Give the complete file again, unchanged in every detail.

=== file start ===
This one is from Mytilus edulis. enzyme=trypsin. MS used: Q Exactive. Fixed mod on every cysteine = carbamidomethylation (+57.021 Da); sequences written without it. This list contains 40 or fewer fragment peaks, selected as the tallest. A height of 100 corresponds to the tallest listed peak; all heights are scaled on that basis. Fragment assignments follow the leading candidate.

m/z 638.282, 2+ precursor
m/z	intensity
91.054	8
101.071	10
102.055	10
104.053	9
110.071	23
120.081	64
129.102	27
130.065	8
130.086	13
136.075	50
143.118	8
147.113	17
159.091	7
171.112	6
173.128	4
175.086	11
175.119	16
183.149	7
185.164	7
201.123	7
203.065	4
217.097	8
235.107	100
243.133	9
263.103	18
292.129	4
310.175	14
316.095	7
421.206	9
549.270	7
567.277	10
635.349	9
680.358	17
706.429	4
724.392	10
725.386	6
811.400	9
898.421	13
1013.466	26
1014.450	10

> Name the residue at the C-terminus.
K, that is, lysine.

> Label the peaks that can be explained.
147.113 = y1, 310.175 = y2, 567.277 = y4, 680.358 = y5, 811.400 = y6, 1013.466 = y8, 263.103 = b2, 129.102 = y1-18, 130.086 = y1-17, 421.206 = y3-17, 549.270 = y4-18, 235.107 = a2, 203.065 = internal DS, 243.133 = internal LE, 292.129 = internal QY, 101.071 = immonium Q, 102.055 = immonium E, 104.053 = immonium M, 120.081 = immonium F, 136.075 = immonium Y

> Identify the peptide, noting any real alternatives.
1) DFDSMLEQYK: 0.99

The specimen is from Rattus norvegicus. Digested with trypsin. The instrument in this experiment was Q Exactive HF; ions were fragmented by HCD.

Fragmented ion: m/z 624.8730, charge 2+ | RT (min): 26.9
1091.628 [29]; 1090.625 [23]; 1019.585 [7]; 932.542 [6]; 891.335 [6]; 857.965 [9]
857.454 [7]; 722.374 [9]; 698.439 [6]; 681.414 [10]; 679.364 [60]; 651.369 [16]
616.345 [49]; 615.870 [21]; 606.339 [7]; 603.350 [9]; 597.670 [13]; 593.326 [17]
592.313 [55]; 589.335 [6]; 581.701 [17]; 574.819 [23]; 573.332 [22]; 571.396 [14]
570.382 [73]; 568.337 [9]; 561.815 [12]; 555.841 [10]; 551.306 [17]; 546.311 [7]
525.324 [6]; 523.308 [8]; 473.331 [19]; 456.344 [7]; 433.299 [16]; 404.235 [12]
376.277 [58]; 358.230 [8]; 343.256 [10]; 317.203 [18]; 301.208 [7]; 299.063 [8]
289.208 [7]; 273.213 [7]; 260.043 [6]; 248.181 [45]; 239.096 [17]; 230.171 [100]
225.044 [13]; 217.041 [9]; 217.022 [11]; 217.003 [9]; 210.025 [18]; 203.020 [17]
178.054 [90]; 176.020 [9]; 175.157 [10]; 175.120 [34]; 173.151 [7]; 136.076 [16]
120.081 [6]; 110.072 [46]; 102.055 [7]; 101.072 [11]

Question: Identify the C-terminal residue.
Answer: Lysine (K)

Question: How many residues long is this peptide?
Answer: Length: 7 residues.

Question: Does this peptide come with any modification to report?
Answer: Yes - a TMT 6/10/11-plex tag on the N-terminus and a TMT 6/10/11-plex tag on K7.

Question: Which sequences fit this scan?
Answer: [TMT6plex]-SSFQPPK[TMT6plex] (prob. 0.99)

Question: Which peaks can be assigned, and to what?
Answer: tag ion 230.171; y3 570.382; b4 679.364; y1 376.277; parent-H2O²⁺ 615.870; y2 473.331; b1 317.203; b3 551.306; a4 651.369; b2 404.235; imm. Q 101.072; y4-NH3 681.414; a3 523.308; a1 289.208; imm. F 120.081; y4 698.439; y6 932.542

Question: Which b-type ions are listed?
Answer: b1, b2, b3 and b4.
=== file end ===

This one is from Mytilus edulis. enzyme=trypsin. MS used: Q Exactive. Fixed mod on every cysteine = carbamidomethylation (+57.021 Da); sequences written without it. This list contains 40 or fewer fragment peaks, selected as the tallest. A height of 100 corresponds to the tallest listed peak; all heights are scaled on that basis. Fragment assignments follow the leading candidate.

m/z 638.282, 2+ precursor
m/z	intensity
91.054	8
101.071	10
102.055	10
104.053	9
110.071	23
120.081	64
129.102	27
130.065	8
130.086	13
136.075	50
143.118	8
147.113	17
159.091	7
171.112	6
173.128	4
175.086	11
175.119	16
183.149	7
185.164	7
201.123	7
203.065	4
217.097	8
235.107	100
243.133	9
263.103	18
292.129	4
310.175	14
316.095	7
421.206	9
549.270	7
567.277	10
635.349	9
680.358	17
706.429	4
724.392	10
725.386	6
811.400	9
898.421	13
1013.466	26
1014.450	10

> Name the residue at the C-terminus.
K, that is, lysine.

> Label the peaks that can be explained.
147.113 = y1, 310.175 = y2, 567.277 = y4, 680.358 = y5, 811.400 = y6, 1013.466 = y8, 263.103 = b2, 129.102 = y1-18, 130.086 = y1-17, 421.206 = y3-17, 549.270 = y4-18, 235.107 = a2, 203.065 = internal DS, 243.133 = internal LE, 292.129 = internal QY, 101.071 = immonium Q, 102.055 = immonium E, 104.053 = immonium M, 120.081 = immonium F, 136.075 = immonium Y

> Identify the peptide, noting any real alternatives.
1) DFDSMLEQYK: 0.99

The specimen is from Rattus norvegicus. Digested with trypsin. The instrument in this experiment was Q Exactive HF; ions were fragmented by HCD.

Fragmented ion: m/z 624.8730, charge 2+ | RT (min): 26.9
1091.628 [29]; 1090.625 [23]; 1019.585 [7]; 932.542 [6]; 891.335 [6]; 857.965 [9]
857.454 [7]; 722.374 [9]; 698.439 [6]; 681.414 [10]; 679.364 [60]; 651.369 [16]
616.345 [49]; 615.870 [21]; 606.339 [7]; 603.350 [9]; 597.670 [13]; 593.326 [17]
592.313 [55]; 589.335 [6]; 581.701 [17]; 574.819 [23]; 573.332 [22]; 571.396 [14]
570.382 [73]; 568.337 [9]; 561.815 [12]; 555.841 [10]; 551.306 [17]; 546.311 [7]
525.324 [6]; 523.308 [8]; 473.331 [19]; 456.344 [7]; 433.299 [16]; 404.235 [12]
376.277 [58]; 358.230 [8]; 343.256 [10]; 317.203 [18]; 301.208 [7]; 299.063 [8]
289.208 [7]; 273.213 [7]; 260.043 [6]; 248.181 [45]; 239.096 [17]; 230.171 [100]
225.044 [13]; 217.041 [9]; 217.022 [11]; 217.003 [9]; 210.025 [18]; 203.020 [17]
178.054 [90]; 176.020 [9]; 175.157 [10]; 175.120 [34]; 173.151 [7]; 136.076 [16]
120.081 [6]; 110.072 [46]; 102.055 [7]; 101.072 [11]

Question: Identify the C-terminal residue.
Answer: Lysine (K)

Question: How many residues long is this peptide?
Answer: Length: 7 residues.

Question: Does this peptide come with any modification to report?
Answer: Yes - a TMT 6/10/11-plex tag on the N-terminus and a TMT 6/10/11-plex tag on K7.

Question: Which sequences fit this scan?
Answer: [TMT6plex]-SSFQPPK[TMT6plex] (prob. 0.99)

Question: Which peaks can be assigned, and to what?
Answer: tag ion 230.171; y3 570.382; b4 679.364; y1 376.277; parent-H2O²⁺ 615.870; y2 473.331; b1 317.203; b3 551.306; a4 651.369; b2 404.235; imm. Q 101.072; y4-NH3 681.414; a3 523.308; a1 289.208; imm. F 120.081; y4 698.439; y6 932.542

Question: Which b-type ions are listed?
Answer: b1, b2, b3 and b4.